Between 1852 and 1929, all 50 states and Washington, D.C., passed compulsory schooling laws. The staggered timing of these compulsory schooling laws set up a natural experiment for researchers to explore the effects of structured schooling on outcomes such as innovation over time.
We found significant reductions in patents per capita starting three decades after states passed compulsory schooling laws, which is when students affected by the policies would have been in their mid‐40s, about the prime age for patenting activity. We also found some evidence to suggest that compulsory schooling laws reduced worker productivity over time. But why?
Compulsory schooling laws could have changed the nature and structure of U.S. education by pressuring many families to transition from unstructured and home‐based education to factory‐model schooling.
As John Taylor Gatto has argued, the structured and compulsory school system in the U.S. was adopted from the Prussian school system, which was created for the explicit purpose of delivering “obedient soldiers to the army” and “well subordinated clerks to industry.”
Capturing the sentiment that would later be described by Gatto, a German philosopher by the name of Johann Gottlieb Fichte famously said in 1807 that “schools must fashion the person and fashion him in such a way that he simply cannot will otherwise than what you wish him to will.”
Echoing the idea of the factory model of schooling, education historian Kevin Currie‐Knight explained that schools historically “inculcated students with habits that would fit them for industrial wage work,” which may inhibit creative pursuits. Economists Samuel Bowles and Herbert Gintis similarly argued that the father of American public education, Horace Mann, “was a supporter of the industrial system” and that public schools were meant to train students to take “on as their own the values and objectives of those in authority.”
Relative to self‐directed and child‐centered home education, compulsory government schooling could theoretically crush creativity and stifle innovation. The highly structured nature of formal schooling could inhibit creative thinking through the use of uniform curriculum, teaching to standardized tests, and policies that discipline even minor forms of disobedience.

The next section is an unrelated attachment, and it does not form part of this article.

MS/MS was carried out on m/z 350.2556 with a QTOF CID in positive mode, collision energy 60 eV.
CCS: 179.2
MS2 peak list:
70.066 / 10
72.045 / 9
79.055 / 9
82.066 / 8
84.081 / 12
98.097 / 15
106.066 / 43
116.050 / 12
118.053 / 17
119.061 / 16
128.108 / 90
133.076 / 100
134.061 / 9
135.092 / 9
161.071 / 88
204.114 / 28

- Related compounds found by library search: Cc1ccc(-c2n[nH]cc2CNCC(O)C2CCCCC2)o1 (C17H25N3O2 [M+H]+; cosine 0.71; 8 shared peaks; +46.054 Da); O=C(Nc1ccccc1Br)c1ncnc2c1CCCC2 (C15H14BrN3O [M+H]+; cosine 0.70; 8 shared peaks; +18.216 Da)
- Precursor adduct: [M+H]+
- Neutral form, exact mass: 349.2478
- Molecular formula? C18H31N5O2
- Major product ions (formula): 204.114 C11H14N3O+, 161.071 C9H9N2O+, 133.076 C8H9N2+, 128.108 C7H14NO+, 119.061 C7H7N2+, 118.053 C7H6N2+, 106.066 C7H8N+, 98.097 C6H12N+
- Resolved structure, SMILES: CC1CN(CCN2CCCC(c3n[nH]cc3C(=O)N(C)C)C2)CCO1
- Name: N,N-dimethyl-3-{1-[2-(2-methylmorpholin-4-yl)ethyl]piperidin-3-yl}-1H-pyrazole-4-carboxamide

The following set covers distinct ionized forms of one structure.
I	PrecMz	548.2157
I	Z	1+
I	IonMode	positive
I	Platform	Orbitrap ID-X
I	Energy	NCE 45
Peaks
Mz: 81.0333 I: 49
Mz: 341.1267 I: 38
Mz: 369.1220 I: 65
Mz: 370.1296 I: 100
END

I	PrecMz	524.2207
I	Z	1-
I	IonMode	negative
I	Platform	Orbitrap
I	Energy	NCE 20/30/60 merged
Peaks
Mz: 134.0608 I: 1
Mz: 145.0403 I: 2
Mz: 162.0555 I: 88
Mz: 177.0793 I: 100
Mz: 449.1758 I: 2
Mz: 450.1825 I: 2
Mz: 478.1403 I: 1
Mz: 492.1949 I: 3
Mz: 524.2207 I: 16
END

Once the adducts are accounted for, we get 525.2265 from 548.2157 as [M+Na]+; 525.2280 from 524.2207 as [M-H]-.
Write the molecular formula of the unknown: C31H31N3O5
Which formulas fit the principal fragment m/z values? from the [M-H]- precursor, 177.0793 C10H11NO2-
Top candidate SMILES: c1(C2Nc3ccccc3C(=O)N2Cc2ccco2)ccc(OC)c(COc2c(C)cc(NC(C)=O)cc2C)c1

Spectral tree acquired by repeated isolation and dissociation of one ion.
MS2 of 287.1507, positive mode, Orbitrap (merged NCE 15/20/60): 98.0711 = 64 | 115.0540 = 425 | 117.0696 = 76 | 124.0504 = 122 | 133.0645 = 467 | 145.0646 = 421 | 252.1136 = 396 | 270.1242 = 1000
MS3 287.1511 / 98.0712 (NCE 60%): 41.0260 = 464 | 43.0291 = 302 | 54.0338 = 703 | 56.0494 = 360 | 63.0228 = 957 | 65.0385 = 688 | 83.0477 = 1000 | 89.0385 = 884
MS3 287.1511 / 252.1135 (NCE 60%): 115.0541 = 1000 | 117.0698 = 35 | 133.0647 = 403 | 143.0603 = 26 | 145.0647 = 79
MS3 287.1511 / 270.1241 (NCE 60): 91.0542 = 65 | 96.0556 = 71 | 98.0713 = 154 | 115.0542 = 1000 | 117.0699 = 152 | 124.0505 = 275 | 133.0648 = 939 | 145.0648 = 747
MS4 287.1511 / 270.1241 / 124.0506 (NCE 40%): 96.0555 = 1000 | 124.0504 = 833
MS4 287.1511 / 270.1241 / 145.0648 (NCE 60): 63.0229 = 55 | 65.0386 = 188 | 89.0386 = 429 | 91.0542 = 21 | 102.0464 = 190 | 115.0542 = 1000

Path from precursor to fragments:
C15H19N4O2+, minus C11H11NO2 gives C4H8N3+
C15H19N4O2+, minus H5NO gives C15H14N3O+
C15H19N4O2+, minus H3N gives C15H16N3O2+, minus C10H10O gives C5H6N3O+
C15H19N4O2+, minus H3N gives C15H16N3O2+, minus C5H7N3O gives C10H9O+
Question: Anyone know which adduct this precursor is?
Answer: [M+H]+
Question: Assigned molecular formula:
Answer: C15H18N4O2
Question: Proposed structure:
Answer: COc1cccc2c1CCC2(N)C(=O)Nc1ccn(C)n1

In formal school settings, children are often pressured to believe that good grades, a clean disciplinary record, and favor by authority figures is the key to long‐term success. Because grades reflect a student’s ability to regurgitate material presented by teachers, students are incentivized to memorize the information that is deemed important by the adults. Standardized testing further discourages creative thinking by forcing children to hyperfocus on tested material and choose the “right” answer.
This focus on uniform curriculum and pleasing authority figures hinders children’s abilities to direct their own educational pursuits. The system of formal schooling could therefore stifle innovative thinking in both the short and long run relative to a system of unstructured or home‐based education.
Although more empirical evidence is needed on the topic, it is theoretically plausible that mass home schooling could unlock creative thinking and technological innovation. Allowing all students to pursue their passions may not create obedient factory workers, but that is okay. The industrial era is long gone. Maybe we should put the factory model school system behind us too.